Gender Gap and Parenthood Penalties in Business Travel from 2001 to 2017: Occupational Variations and Associations with Technology Use
This paper evaluates transitions in gender differences and parenthood penalties in the chance of business travel, focusing on variations by occupation and technology usage. Although literature documents that women and parents of small children are substantially less likely to travel for business, particularly long ones, little research has explored changes in the gap. Moreover, not much attention has been given to whether they vary by business travel distance, occupation, or technology adaptations. This study analyzes domestic intra-regional business travel likelihood by different distance thresholds, using three U.S. National Household Travel Surveys from 2001 to 2017. By employing the Probit model, our analysis finds narrowing gender gaps and parenthood penalties in business mobility, thanks to the shrinking travel needs. Internet-savvy workers, in particular, experienced narrower gender gaps, especially among those without small children. The conditional prediction suggests a disappearing gender gap and parenthood gap for the sales and service workers, even for trips over 50 miles per day. Contrary, the gender gap in business mobility among the professional and managerial workers persistently remained in 2017 for long-distance trips. The declining trend in the gender gap and parenthood penalty for the business travel likelihood is a vital sign for reducing inequalities and work-life balances.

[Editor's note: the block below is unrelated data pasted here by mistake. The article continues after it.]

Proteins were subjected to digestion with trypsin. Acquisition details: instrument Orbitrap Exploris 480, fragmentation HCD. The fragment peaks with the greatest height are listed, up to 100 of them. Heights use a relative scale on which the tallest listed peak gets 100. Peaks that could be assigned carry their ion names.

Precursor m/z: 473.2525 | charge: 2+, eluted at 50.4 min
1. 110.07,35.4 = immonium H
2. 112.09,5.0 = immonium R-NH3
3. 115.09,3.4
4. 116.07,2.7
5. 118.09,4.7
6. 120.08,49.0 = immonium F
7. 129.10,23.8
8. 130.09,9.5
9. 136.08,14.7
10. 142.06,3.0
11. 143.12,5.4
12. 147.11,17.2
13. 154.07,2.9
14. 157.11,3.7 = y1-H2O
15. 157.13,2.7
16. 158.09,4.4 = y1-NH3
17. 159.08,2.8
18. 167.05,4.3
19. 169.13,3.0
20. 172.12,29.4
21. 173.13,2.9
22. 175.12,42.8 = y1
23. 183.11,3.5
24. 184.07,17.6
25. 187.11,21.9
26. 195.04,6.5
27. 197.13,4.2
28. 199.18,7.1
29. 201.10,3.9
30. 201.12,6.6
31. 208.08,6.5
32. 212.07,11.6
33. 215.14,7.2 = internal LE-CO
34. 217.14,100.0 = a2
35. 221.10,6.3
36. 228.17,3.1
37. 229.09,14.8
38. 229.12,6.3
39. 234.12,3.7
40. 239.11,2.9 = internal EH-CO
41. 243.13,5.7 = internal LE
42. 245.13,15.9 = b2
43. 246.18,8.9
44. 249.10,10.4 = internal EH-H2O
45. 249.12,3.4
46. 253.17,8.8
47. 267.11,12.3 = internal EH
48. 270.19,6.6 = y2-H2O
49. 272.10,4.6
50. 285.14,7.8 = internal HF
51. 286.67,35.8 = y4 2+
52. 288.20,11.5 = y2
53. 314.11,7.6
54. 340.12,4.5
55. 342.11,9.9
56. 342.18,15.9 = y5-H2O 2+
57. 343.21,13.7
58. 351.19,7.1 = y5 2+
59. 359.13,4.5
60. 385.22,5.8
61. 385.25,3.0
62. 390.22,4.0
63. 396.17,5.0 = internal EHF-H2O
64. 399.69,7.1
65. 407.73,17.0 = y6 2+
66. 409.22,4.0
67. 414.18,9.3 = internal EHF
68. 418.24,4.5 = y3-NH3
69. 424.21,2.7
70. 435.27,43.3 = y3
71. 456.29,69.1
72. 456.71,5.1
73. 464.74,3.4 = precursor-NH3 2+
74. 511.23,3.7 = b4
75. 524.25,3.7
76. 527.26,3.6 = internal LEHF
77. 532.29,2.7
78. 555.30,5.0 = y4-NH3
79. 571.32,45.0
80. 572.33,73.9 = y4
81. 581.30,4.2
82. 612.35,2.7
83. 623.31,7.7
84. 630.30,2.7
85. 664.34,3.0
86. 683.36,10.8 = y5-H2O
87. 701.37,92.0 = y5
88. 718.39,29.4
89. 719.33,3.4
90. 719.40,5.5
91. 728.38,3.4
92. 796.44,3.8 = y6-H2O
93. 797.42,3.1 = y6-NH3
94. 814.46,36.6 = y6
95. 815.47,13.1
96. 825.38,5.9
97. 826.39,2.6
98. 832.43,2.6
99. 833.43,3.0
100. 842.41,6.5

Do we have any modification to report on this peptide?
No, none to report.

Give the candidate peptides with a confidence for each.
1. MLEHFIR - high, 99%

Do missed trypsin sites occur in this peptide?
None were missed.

Business travel; Gender gap; Internet (non) savvy; ICT development
Center for iPS Cell Research and Applicaton, Kyoto University
Research Institute for Economics and Business Administration,
Rokkodai-cho, Nada-ku, Kobe